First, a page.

It's clear that the gap between how charity communicators assume people think and how they actually do is wider than we realise. Organisations talking about important issues fail to connect with large numbers of people.
Genuinely understanding our audience's perspective is key, especially when it's very different from our own. Stonewall's Rainbow Laces campaign, for example, focuses on changing attitudes towards LGBT people in sport. It uses sport as a way of reaching audiences that would not usually engage with Stonewall, and is built on research showing that only a hard-core minority of sports fans are hostile to LGBT people: the rest are accepting.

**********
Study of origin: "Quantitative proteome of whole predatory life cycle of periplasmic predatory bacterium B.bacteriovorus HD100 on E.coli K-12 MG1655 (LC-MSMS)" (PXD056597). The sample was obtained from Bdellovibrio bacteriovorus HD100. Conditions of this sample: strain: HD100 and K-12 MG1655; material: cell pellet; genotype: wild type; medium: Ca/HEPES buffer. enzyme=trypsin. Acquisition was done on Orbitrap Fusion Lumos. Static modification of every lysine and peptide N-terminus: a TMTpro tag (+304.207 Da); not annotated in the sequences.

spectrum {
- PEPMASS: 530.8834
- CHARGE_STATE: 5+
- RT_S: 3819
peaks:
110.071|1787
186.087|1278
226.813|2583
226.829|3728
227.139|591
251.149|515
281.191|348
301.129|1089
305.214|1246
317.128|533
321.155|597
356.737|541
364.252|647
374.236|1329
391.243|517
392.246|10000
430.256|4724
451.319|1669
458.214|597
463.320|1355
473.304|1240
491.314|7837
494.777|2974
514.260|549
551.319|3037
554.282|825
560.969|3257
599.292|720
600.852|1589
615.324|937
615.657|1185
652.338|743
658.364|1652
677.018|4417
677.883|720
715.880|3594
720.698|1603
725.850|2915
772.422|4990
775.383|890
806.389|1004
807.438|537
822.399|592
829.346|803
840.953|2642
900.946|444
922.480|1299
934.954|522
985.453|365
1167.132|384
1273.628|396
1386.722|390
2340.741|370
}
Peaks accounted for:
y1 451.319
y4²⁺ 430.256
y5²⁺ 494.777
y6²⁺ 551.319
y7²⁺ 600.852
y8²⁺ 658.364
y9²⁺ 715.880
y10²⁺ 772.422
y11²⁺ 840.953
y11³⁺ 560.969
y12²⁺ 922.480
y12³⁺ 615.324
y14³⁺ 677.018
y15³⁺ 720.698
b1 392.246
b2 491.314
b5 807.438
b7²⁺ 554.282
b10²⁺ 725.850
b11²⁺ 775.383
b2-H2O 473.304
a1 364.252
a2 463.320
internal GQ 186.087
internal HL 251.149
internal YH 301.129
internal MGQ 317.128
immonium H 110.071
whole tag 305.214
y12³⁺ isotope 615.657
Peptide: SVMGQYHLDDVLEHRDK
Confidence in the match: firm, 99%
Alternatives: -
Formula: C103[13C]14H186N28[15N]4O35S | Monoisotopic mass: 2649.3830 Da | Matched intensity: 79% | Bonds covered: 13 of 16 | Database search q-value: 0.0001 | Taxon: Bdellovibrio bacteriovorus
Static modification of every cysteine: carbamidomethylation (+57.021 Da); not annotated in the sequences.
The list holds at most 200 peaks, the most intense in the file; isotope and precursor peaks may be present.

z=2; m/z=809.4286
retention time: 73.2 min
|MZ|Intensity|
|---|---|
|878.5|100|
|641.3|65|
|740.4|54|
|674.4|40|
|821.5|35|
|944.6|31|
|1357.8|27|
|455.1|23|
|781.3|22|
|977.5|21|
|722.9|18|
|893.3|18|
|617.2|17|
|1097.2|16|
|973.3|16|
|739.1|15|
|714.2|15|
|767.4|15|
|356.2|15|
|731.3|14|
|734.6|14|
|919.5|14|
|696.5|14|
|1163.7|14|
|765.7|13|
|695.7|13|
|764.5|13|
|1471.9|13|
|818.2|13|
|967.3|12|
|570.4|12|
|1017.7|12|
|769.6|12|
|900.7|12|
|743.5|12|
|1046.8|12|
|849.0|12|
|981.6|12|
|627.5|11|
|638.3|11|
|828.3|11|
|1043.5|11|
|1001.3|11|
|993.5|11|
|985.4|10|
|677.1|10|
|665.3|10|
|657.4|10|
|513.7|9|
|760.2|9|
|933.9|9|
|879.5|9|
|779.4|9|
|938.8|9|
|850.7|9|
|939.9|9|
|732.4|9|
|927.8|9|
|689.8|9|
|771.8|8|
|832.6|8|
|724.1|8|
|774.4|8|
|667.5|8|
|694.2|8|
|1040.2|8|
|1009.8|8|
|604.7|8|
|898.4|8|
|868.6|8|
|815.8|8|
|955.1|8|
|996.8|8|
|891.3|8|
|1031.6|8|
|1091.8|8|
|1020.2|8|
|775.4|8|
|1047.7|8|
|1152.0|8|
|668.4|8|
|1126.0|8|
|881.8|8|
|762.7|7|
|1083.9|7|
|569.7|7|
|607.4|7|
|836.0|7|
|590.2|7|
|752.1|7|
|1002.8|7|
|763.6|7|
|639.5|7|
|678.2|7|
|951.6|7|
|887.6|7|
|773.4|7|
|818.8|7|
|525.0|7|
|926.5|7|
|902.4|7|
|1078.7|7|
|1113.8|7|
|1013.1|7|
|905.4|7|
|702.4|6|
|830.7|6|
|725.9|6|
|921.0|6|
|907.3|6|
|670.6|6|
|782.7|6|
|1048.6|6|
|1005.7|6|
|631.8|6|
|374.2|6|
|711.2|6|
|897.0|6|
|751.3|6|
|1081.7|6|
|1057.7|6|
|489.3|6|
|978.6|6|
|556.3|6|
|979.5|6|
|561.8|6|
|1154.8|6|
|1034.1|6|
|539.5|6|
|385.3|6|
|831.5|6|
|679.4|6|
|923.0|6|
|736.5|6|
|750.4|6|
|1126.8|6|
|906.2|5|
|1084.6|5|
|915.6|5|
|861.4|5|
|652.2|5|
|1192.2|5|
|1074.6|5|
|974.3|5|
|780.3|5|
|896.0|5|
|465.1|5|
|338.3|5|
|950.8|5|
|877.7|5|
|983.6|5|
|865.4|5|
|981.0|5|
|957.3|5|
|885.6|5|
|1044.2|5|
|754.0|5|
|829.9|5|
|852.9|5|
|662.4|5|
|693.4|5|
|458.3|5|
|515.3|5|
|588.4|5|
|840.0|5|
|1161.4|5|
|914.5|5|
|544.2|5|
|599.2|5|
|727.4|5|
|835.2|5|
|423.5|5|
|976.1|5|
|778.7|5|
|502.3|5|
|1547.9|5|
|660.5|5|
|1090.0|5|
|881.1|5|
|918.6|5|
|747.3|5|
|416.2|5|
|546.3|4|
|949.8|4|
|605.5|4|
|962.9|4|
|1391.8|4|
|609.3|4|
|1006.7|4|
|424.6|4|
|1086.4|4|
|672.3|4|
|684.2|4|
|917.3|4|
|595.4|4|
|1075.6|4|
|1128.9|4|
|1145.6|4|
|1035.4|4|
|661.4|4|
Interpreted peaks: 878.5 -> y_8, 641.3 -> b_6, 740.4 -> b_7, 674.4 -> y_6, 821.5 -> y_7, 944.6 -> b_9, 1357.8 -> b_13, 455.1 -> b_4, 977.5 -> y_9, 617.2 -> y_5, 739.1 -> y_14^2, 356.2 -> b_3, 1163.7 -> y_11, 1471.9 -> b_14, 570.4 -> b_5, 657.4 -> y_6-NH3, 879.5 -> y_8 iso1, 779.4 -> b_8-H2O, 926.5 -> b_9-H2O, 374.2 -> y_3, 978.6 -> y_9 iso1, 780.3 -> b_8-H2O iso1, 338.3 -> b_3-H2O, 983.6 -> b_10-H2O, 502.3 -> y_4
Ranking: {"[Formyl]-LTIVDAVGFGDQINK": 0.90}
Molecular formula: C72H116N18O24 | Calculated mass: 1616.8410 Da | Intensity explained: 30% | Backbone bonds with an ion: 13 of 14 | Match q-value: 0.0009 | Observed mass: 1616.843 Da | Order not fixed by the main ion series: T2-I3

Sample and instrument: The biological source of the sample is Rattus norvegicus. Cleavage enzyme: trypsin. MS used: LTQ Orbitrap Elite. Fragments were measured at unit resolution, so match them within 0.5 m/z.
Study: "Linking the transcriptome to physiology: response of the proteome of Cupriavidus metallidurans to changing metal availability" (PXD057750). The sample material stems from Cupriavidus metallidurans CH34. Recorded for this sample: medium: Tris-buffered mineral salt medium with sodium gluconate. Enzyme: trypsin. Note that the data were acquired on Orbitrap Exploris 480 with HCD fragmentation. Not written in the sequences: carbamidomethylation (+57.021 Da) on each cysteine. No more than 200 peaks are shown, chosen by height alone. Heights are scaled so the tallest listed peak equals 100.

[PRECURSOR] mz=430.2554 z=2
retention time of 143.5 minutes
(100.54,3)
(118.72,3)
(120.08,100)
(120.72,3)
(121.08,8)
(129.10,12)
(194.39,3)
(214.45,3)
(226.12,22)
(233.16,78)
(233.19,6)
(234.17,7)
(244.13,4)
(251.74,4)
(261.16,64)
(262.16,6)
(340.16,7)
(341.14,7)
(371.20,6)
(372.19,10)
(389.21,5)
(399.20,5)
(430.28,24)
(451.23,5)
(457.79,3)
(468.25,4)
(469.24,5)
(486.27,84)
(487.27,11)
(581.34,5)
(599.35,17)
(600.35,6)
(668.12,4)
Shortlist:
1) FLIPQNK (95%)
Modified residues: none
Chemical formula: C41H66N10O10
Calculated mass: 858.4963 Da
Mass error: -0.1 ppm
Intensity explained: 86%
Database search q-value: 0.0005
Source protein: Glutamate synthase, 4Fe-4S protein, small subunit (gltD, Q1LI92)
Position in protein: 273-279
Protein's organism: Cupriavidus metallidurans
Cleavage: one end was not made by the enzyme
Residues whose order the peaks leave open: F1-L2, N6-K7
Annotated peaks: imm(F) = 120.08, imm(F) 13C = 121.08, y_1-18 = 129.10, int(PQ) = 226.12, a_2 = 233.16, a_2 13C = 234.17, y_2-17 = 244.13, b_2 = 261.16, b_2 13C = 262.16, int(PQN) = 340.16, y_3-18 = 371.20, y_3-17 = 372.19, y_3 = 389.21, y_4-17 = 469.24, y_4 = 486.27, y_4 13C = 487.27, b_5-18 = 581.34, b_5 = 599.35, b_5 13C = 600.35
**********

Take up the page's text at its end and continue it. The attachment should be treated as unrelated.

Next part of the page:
Other charities, particularly in the children, human rights, criminal justice and anti-poverty sectors, are doing interesting work on reframing. Frames are sets of choices about how information is presented: what to emphasise, how to explain it and what to leave unsaid.
How we think about an issue can depend on the frame in which it is presented. For example, when the criminal justice charity Transform Justice asked members of the public "given the importance of free speech, would you favour allowing a hate group to hold a political rally?", 85 per cent said yes. When the question was changed to "given the risk of violence, would you favour allowing a hate group to hold a political rally?", those in favour fell to 40 per cent.
If we want to shift perceptions and attitudes about the issues we care about, we need to understand the values of our different audiences and speak to them in language and value frames that resonate with them, not those that alienate them.
Vicky Browning is director of CharityComms